6 Responses

  1. vmPete
    vmPete at |

    We take it one step further and always mount by DNS aliases. This avoids the silliness of introducing new equipment and deciding if we want to keep it the same name, have it a new name, and the caveats that go with both. When using generic service related aliases, (e.g. “devstore”) the only thing that changes is the FQDN that the DNS alias points to.

  2. vmMarkA
    vmMarkA at |

    And ensure your DNS is performant!

  3. Simon
    Simon at |

    Performant doesn’t tend to be an issue for DNS, the issue is the dreaded recursive dependency. Easier if you have a separate management cluster, but even then check DNS servers can restart without AD etc. Sometimes booting can wait for a timeout which then breaks something else, while normal reboots are just fine…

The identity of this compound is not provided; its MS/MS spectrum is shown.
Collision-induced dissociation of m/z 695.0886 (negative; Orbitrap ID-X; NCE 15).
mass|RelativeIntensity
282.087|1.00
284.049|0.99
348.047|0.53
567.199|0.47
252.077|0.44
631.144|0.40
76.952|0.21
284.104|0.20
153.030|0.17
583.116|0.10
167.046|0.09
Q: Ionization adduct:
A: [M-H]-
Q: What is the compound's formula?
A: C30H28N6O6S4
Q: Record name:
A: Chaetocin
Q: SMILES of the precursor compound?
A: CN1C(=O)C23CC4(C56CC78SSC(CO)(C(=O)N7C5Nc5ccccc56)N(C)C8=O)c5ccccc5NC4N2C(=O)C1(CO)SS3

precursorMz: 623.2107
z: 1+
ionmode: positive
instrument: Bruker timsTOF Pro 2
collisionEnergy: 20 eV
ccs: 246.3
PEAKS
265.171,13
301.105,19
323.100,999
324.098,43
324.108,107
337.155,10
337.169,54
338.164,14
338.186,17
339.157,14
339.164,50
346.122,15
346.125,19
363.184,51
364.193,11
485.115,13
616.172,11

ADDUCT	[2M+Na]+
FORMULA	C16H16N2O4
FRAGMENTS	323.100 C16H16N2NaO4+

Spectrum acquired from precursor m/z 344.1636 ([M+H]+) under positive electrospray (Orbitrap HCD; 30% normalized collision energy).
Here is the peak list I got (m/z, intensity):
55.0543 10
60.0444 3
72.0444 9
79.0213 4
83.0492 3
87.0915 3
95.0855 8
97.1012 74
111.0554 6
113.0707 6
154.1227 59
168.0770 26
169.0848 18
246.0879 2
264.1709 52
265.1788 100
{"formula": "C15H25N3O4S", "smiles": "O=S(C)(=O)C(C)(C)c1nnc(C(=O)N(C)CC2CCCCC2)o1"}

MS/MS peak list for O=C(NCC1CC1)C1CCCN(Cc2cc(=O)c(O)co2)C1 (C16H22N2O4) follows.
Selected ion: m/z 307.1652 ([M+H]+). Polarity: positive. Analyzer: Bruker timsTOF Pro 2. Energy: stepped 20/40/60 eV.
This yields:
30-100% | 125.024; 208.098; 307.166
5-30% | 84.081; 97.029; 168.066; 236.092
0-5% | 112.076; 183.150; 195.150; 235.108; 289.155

4. josh Haynes
    josh Haynes at |

    Isilon is an interesting product that uses DNS delegation to allow ip addresses to be assigned from different nodes and different physical ports.

    Yes, mounting to a fqdn is interesting but requires a robust infrastructure.

    Funny how everything comes back to the infrastructure

  5. Joel Hurford
    Joel Hurford at |

    Late to the discussion, sorry. The prior article on LBT was based on having unique subnet mounts for each vmk. I expect an FQDN approach implies still having distinct subnets, and therefore, distinct DNS records per subnet for the same datastore. Please confirm.

    1. Joel Hurford
      Joel Hurford at |

      But, I really like having storage independent of other datacenter services (like DNS). If my DNS server is a VM, then I’m reluctant to have my storage access dependent on the VM already running. Any preferred approach to avoiding a circular dependency with your storage start? (hosts file, a DNS VM on local storage of management cluster)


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